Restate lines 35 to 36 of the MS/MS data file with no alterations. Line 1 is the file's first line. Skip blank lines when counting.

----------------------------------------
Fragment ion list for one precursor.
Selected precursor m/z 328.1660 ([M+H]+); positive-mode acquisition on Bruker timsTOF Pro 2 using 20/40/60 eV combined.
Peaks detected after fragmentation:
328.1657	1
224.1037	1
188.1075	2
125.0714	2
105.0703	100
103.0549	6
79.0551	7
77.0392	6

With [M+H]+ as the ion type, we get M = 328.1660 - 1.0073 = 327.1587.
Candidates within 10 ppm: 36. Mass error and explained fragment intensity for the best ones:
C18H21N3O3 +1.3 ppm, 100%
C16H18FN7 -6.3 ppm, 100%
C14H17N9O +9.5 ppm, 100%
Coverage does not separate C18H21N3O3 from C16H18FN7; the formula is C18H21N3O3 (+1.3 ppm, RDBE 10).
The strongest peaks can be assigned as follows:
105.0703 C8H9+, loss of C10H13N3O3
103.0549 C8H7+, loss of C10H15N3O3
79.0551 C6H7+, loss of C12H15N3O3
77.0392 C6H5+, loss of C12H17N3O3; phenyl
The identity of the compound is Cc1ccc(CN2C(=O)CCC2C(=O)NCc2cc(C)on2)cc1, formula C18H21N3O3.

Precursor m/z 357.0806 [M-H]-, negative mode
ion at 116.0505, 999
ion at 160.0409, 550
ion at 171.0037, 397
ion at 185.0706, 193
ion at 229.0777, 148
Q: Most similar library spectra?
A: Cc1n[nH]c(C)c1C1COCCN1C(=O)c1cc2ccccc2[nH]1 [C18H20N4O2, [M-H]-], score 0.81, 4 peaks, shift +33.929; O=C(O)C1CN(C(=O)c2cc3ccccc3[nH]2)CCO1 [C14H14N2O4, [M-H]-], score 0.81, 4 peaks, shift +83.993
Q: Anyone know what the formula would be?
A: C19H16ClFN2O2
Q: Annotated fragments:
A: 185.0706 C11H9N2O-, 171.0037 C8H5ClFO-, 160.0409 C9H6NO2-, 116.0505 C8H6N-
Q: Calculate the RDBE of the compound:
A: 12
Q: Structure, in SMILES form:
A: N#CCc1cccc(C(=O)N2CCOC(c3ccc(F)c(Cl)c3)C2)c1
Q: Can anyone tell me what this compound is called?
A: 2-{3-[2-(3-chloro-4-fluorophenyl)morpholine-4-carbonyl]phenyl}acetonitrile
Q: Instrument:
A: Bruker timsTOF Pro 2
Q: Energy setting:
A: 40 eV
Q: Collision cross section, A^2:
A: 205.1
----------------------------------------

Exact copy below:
A: 185.0706 C11H9N2O-, 171.0037 C8H5ClFO-, 160.0409 C9H6NO2-, 116.0505 C8H6N-
Q: Calculate the RDBE of the compound: